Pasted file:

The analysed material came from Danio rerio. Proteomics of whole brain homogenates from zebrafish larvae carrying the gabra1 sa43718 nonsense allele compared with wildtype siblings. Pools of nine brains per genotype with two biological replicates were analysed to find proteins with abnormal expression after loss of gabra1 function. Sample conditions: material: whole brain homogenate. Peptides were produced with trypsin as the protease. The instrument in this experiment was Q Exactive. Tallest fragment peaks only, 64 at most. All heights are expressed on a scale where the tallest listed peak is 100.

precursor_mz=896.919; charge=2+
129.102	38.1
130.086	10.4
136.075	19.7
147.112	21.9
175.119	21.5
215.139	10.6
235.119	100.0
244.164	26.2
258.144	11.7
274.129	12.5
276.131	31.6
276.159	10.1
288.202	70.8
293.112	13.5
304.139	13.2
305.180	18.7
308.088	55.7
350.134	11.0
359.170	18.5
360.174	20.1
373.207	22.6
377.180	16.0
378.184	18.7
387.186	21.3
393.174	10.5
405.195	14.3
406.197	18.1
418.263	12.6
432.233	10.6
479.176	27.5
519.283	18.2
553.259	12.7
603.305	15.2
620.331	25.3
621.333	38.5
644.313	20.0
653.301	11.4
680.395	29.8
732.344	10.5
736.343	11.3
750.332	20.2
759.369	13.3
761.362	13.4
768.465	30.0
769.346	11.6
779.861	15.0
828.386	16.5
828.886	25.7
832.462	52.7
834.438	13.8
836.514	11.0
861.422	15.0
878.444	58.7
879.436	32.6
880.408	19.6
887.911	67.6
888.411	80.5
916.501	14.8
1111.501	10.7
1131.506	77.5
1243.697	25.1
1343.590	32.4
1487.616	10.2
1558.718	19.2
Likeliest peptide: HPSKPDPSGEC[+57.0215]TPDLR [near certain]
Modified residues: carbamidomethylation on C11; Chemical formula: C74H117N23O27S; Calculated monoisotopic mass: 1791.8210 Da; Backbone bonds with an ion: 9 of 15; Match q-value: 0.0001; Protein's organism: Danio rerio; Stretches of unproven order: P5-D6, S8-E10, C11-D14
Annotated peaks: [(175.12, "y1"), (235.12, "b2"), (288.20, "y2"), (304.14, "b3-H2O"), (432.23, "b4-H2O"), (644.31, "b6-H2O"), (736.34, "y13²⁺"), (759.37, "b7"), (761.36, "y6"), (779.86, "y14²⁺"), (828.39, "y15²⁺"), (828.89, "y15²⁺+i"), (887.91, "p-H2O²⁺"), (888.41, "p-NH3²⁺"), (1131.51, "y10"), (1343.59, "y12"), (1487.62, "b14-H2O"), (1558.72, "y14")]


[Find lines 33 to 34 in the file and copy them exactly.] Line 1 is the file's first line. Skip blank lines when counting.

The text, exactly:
519.283	18.2
553.259	12.7